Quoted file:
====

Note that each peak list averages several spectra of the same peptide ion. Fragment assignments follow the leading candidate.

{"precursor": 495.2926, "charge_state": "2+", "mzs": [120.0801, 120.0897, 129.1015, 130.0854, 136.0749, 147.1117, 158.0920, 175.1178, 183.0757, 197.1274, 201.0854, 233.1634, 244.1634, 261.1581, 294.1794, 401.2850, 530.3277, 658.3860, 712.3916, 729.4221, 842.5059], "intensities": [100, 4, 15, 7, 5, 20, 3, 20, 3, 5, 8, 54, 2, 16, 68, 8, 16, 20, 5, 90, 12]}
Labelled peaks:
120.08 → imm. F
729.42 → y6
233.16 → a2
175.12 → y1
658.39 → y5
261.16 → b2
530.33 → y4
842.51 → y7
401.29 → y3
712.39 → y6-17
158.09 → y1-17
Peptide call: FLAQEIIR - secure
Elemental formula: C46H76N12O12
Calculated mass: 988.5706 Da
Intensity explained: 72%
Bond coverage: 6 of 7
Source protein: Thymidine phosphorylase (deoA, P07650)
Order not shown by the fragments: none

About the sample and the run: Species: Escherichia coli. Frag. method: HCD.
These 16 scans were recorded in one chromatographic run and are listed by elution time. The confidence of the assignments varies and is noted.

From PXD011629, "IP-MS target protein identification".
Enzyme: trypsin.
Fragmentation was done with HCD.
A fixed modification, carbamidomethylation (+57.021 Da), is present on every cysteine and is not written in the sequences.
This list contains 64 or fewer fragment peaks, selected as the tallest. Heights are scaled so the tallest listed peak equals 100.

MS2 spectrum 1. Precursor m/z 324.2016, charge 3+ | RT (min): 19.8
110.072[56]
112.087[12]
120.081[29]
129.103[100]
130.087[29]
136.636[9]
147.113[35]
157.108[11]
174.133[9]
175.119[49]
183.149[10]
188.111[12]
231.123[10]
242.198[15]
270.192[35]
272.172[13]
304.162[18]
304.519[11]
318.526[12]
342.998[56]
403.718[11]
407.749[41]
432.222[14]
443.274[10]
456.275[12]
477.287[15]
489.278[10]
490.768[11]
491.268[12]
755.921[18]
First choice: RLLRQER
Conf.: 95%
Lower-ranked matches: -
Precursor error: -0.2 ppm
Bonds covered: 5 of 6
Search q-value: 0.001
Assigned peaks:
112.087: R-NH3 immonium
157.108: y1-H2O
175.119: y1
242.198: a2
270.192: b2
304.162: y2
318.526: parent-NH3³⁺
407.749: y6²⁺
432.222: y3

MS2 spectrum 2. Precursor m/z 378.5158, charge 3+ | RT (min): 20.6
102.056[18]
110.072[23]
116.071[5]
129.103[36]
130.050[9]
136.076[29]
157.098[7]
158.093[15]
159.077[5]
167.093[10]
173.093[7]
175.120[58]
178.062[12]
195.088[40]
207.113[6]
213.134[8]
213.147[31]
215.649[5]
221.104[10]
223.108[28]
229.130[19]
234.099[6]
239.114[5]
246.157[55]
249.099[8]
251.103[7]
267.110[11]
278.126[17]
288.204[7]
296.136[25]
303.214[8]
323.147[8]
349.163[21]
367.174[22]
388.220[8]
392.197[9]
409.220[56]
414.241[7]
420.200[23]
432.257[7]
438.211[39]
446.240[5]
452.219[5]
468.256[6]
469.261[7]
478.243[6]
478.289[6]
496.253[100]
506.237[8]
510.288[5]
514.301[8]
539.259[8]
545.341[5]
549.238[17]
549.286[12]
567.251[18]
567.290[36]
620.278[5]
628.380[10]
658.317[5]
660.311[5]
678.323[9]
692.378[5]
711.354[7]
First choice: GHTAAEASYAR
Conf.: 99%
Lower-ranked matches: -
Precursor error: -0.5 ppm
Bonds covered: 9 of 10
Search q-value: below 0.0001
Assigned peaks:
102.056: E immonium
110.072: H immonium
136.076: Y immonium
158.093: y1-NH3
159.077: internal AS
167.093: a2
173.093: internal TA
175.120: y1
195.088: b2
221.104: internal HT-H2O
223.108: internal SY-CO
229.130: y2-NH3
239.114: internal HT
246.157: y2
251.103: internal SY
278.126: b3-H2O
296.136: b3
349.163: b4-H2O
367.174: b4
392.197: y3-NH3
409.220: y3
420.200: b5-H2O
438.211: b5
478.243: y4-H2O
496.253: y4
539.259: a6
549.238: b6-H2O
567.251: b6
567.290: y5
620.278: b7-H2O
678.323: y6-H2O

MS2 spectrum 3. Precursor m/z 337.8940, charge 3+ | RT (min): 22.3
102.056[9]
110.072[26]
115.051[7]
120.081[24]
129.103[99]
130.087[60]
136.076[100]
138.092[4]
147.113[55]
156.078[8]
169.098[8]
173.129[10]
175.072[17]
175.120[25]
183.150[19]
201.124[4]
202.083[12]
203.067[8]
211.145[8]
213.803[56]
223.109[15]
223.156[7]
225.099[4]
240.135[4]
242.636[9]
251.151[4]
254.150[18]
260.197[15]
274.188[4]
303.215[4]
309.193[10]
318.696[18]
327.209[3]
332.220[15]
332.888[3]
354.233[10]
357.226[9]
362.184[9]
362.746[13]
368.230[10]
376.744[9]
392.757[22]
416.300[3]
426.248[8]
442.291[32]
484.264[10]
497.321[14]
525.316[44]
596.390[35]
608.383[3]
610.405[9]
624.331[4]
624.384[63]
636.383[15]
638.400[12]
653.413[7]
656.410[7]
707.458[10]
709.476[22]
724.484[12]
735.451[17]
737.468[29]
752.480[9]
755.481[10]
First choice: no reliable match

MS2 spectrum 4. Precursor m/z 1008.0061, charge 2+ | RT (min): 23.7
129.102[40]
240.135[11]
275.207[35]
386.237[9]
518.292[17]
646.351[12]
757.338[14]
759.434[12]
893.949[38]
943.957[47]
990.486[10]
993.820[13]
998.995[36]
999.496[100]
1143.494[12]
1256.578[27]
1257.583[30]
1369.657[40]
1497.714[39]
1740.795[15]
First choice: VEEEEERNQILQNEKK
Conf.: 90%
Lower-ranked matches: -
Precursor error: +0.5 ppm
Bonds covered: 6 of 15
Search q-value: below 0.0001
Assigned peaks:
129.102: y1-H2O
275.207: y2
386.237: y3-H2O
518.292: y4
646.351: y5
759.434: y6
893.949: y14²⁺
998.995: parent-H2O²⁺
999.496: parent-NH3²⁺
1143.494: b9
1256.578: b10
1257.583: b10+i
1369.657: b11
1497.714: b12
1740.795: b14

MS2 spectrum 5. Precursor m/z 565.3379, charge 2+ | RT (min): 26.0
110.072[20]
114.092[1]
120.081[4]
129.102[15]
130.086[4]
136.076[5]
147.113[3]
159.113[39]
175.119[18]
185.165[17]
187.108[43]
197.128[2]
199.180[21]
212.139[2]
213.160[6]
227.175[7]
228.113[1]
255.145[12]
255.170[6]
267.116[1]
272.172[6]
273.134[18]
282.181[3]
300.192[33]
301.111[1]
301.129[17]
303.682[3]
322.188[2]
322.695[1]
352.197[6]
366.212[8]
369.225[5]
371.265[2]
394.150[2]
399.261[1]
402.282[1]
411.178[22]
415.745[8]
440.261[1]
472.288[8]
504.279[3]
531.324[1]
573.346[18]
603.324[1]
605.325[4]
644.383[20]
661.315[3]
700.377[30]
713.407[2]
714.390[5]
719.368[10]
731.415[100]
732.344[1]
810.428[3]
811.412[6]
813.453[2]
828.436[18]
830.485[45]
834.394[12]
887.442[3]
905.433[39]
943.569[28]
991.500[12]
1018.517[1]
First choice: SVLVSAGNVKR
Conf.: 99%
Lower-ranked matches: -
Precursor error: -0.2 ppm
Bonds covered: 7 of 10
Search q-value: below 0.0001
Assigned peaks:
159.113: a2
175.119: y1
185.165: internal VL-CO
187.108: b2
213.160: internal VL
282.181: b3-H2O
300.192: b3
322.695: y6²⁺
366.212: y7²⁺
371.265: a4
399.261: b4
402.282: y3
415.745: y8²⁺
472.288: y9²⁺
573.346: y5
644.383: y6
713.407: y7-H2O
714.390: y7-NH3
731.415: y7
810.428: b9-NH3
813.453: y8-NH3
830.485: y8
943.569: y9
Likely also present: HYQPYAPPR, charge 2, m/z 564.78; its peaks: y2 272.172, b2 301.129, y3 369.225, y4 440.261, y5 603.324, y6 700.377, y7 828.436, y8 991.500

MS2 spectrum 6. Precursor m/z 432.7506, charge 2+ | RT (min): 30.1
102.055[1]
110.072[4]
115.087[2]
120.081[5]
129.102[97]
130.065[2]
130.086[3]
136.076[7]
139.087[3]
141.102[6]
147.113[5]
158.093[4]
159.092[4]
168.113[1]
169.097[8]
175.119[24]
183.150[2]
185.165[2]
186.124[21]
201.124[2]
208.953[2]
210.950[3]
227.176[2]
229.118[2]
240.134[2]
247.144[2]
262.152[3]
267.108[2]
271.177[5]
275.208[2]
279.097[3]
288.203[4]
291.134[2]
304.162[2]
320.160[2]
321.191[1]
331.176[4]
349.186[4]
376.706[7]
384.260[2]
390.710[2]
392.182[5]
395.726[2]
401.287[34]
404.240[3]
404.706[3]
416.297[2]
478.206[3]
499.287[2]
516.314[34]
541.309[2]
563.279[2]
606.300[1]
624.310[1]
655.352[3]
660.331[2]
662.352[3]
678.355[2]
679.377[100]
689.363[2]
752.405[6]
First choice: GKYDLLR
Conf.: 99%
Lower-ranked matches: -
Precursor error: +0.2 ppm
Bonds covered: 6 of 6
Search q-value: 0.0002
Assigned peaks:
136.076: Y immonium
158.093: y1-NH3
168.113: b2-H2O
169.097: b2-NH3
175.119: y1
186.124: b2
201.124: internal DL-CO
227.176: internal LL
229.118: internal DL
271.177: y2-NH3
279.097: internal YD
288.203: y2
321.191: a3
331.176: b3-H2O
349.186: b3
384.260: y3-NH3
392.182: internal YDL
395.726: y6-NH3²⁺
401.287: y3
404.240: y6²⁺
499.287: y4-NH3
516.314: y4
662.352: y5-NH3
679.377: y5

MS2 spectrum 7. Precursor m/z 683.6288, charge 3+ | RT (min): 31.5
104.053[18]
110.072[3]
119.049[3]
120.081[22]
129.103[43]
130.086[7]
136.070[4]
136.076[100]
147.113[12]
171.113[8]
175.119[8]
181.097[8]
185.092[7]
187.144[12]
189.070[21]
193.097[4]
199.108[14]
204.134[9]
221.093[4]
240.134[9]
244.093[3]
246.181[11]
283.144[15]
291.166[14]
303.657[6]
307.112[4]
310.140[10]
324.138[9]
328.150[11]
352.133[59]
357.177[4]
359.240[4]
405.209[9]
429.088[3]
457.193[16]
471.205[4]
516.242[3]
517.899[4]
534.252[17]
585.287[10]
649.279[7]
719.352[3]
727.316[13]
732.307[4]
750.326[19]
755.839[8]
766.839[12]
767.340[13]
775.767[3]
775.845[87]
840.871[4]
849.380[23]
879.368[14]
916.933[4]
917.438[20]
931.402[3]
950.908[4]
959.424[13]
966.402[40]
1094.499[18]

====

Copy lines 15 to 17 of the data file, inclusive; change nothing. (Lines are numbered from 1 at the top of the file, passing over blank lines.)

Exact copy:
Peptide call: FLAQEIIR - secure
Elemental formula: C46H76N12O12
Calculated mass: 988.5706 Da